Downtown L.A. architecture stars in '(500) Days of Summer'
When it comes to subbing for urban street scenes, downtown Los Angeles is a reliable standby for filmmakers. The anonymous feel of many of the neighborhood streets means it can stand in for practically any American city. As far as ready-made movie sets go, it's a versatile location that has long provided the backdrop to numerous commercials, TV shows and feature films.
Once in a while, however, downtown L.A. gets to play itself, to paraphrase historian Thom Andersen. Earlier this year, "The Soloist" made ample use of Pershing Square, Disney Hall and Skid Row to tell the story of Nathaniel Ayers, a mentally ill former musical prodigy. Now the indie romance "(500) Days of Summer," which opens July 17, is again putting some of the neighborhood's most famous buildings in the spotlight.
"(500) Days of Summer" stars hipster axiom Joseph Gordon-Levitt as an aspiring architect who falls for a romantically challenged co-worker, played by Zooey Deschanel. As our friends over at Curbed LA note, the film was initially set in San Francisco, but the location was changed after Gordon-Levitt and director Marc Webb took a walking tour of downtown L.A. The script was then rewritten to incorporate the buildings they saw -- including the Bradbury Building (most famous for "Blade Runner"); the Music Center (which includes the Dorothy Chandler Pavilion); and the towers of California Plaza.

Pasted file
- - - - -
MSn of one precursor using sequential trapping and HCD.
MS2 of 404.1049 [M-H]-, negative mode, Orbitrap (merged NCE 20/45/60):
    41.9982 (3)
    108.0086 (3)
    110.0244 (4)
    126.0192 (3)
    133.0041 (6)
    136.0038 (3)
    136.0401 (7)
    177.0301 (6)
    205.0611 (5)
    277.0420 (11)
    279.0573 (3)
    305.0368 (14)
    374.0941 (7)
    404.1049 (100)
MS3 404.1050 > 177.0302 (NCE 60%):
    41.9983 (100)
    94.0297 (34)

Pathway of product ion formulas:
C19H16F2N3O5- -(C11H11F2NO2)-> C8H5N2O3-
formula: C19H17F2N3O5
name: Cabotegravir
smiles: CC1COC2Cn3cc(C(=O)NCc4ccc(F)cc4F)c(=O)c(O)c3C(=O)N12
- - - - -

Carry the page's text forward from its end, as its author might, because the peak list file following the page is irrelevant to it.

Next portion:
"Downtown L.A. just seemed like a perfect fit in a way. So few people pay it any attention, and there's a ton of history and stuff that's pretty beautiful and fascinating," co-writer Scott Neustadter told Curbed LA.
"We were very conscious not to do the 'Entourage' L.A. but to show it in a way other movies and TV shows rarely do."
The teaser trailer (see above) features snippets of the movie's downtown L.A. locales. In perhaps an ironic nod, there's also a scene of the stars taking a romp through IKEA. From the architecturally sublime to the big-box generic.
-- David Ng